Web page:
Good deflation is the gentle, very gradual kind that occurs in a growing economy under an honest money system. When money is the honest kind, that markets decide on instead of governments (markets tend to pick gold and silver for money), then we can have good, benign deflation. This is not the kind of deflation that governments can scare you with.

Good deflation happens when incomes stay nominally the same as the general price level gradually decreases. This makes everybody effectively richer while rewarding those who save. This happens when an economy produces more and more goods and services, but the general money supply in the system stays the same. Technological advances and other increasing efficiencies in production really do lead to a higher quality of life for most under these circumstances.

Again, savers are rewarded. But the private virtue of saving is made a vice in modern economic theory (the so-called Paradox of Thrift). The supposed problem is that if savings are rewarded too much, then no one will ever spend! This, of course, is ridiculous. Anyone who believes this hasn’t encountered very many actual human beings. Delaying gratification takes effort and people save only when they reward is high. They tend to like spending again as soon as they can.

The economy will not grind to a halt as a result of people saving. Savings are the very source of future economic growth. The government and modern macroeconomic theories like to pretend that debt and inflation are what fuel growth, but this just isn’t the case, and has consistently been proven a failure time and time again.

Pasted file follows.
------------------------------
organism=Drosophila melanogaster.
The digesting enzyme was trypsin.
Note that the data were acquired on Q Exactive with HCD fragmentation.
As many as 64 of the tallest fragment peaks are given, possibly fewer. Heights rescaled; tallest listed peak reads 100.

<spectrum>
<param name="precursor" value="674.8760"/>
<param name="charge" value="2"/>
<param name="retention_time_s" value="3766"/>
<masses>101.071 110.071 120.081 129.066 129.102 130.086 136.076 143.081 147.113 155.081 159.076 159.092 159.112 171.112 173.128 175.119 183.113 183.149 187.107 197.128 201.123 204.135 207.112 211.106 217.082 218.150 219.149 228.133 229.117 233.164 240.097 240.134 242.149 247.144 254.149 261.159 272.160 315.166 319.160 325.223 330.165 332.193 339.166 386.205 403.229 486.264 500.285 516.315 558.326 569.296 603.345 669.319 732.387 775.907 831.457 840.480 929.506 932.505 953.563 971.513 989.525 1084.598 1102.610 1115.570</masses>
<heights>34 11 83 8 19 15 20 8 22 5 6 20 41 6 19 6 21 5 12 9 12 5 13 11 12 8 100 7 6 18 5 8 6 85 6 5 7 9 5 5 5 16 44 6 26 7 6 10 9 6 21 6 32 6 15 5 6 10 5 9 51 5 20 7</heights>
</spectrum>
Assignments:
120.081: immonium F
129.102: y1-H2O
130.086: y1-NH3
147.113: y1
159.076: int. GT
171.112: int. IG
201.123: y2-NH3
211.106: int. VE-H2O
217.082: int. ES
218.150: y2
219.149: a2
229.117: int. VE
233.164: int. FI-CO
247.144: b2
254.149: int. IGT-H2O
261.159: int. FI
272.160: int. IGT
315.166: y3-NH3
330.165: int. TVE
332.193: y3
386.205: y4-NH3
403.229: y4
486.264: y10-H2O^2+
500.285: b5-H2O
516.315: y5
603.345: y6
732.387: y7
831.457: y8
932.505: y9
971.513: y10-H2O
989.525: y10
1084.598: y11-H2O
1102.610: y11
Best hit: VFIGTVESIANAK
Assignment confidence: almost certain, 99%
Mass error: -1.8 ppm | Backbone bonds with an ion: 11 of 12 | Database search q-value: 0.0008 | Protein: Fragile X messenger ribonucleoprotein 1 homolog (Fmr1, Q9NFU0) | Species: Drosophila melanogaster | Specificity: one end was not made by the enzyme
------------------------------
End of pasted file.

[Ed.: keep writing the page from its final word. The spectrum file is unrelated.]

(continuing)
What is Bad Deflation
Bad Deflation is the kind that governments and modern economists like to keep us scared of. The irony is that the bad kind of deflation governments try to get us scared about only happens with a paper currency. The government sows the seeds of the problem–in this case bad deflation–it’s purporting to prevent, or solve.

Inflation slowly destroys all currencies. That’s why there are currencies in the first place, so governments can inflate them, instead of being tied down by nuisances like curtailing spending and backing them with gold and silver. Sometimes, as we’ve mentioned elsewhere, inflation mutates into a much more powerful and obviously destructive version of itself called hyperinflation. 

Price deflation is touted as a Big Bad Thing that must be avoided at all costs. The myth goes that since falling prices rewards savers, people will start saving so much in expectation of falling prices that they would stop spending entirely. The economy would grind to a halt and we’d all end up farming or foraging for food and living in mud huts, or some other such nonsense. Government argues that growing the money supply spurs spending because it punishes savers by eroding the value of their saved paper money. Mild inflation is made to look like a benefit, necessary to spur the growth of the economy.

But deflation can happen here and there, too. In fact, when prices in certain sectors of the economy are driven up by things bought with newly created credit, it’s guaranteed that there will be price deflation in those areas. Prices affected the most by inflation in the supply of credit will also be affected the most when that credit ultimately dries up. The clearest and most recent evidence of this is in the recent housing bubble and bust. But it can happen in any segment of the economy where artificial low interest rates are provided to encourage purchases of a certain goods or services.

Fighting Deflation…Even If It Kills Us

The central bank is ultimately behind the credit that caused the price inflation that became most obvious in the housing sector. The economy that grew based on easy credit is collapsing as is the general price level as jobs disappear, people default on their loans and banks avoid lending. The government is going to do everything in its power to prevent this from taking place, but they really only have one arrow in their quiver. All they can do is become the borrower and spender of last resort, just like Keynes said they should.